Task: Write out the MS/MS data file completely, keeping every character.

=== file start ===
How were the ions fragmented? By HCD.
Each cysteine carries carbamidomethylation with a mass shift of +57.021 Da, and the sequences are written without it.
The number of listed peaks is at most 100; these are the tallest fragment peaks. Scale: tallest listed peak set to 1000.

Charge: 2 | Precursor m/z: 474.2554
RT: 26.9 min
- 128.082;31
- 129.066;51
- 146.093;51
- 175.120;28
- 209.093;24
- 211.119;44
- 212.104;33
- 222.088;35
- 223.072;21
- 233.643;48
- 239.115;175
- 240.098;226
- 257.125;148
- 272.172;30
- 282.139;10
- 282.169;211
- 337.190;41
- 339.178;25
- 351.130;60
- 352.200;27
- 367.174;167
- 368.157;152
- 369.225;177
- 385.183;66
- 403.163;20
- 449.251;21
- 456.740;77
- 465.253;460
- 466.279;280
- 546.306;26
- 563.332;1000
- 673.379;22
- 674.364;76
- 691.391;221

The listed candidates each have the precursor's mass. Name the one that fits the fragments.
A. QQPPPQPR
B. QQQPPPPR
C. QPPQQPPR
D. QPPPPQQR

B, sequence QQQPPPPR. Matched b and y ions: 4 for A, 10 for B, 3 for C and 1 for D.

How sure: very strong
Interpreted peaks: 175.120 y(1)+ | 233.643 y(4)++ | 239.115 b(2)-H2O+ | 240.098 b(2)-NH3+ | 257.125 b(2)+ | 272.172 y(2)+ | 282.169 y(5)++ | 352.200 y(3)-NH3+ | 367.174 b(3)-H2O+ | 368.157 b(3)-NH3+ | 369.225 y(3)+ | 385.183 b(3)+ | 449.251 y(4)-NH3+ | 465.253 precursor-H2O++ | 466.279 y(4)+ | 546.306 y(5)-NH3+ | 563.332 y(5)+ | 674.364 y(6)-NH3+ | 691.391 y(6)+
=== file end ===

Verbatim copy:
How were the ions fragmented? By HCD.
Each cysteine carries carbamidomethylation with a mass shift of +57.021 Da, and the sequences are written without it.
The number of listed peaks is at most 100; these are the tallest fragment peaks. Scale: tallest listed peak set to 1000.

Charge: 2 | Precursor m/z: 474.2554
RT: 26.9 min
- 128.082;31
- 129.066;51
- 146.093;51
- 175.120;28
- 209.093;24
- 211.119;44
- 212.104;33
- 222.088;35
- 223.072;21
- 233.643;48
- 239.115;175
- 240.098;226
- 257.125;148
- 272.172;30
- 282.139;10
- 282.169;211
- 337.190;41
- 339.178;25
- 351.130;60
- 352.200;27
- 367.174;167
- 368.157;152
- 369.225;177
- 385.183;66
- 403.163;20
- 449.251;21
- 456.740;77
- 465.253;460
- 466.279;280
- 546.306;26
- 563.332;1000
- 673.379;22
- 674.364;76
- 691.391;221

The listed candidates each have the precursor's mass. Name the one that fits the fragments.
A. QQPPPQPR
B. QQQPPPPR
C. QPPQQPPR
D. QPPPPQQR

B, sequence QQQPPPPR. Matched b and y ions: 4 for A, 10 for B, 3 for C and 1 for D.

How sure: very strong
Interpreted peaks: 175.120 y(1)+ | 233.643 y(4)++ | 239.115 b(2)-H2O+ | 240.098 b(2)-NH3+ | 257.125 b(2)+ | 272.172 y(2)+ | 282.169 y(5)++ | 352.200 y(3)-NH3+ | 367.174 b(3)-H2O+ | 368.157 b(3)-NH3+ | 369.225 y(3)+ | 385.183 b(3)+ | 449.251 y(4)-NH3+ | 465.253 precursor-H2O++ | 466.279 y(4)+ | 546.306 y(5)-NH3+ | 563.332 y(5)+ | 674.364 y(6)-NH3+ | 691.391 y(6)+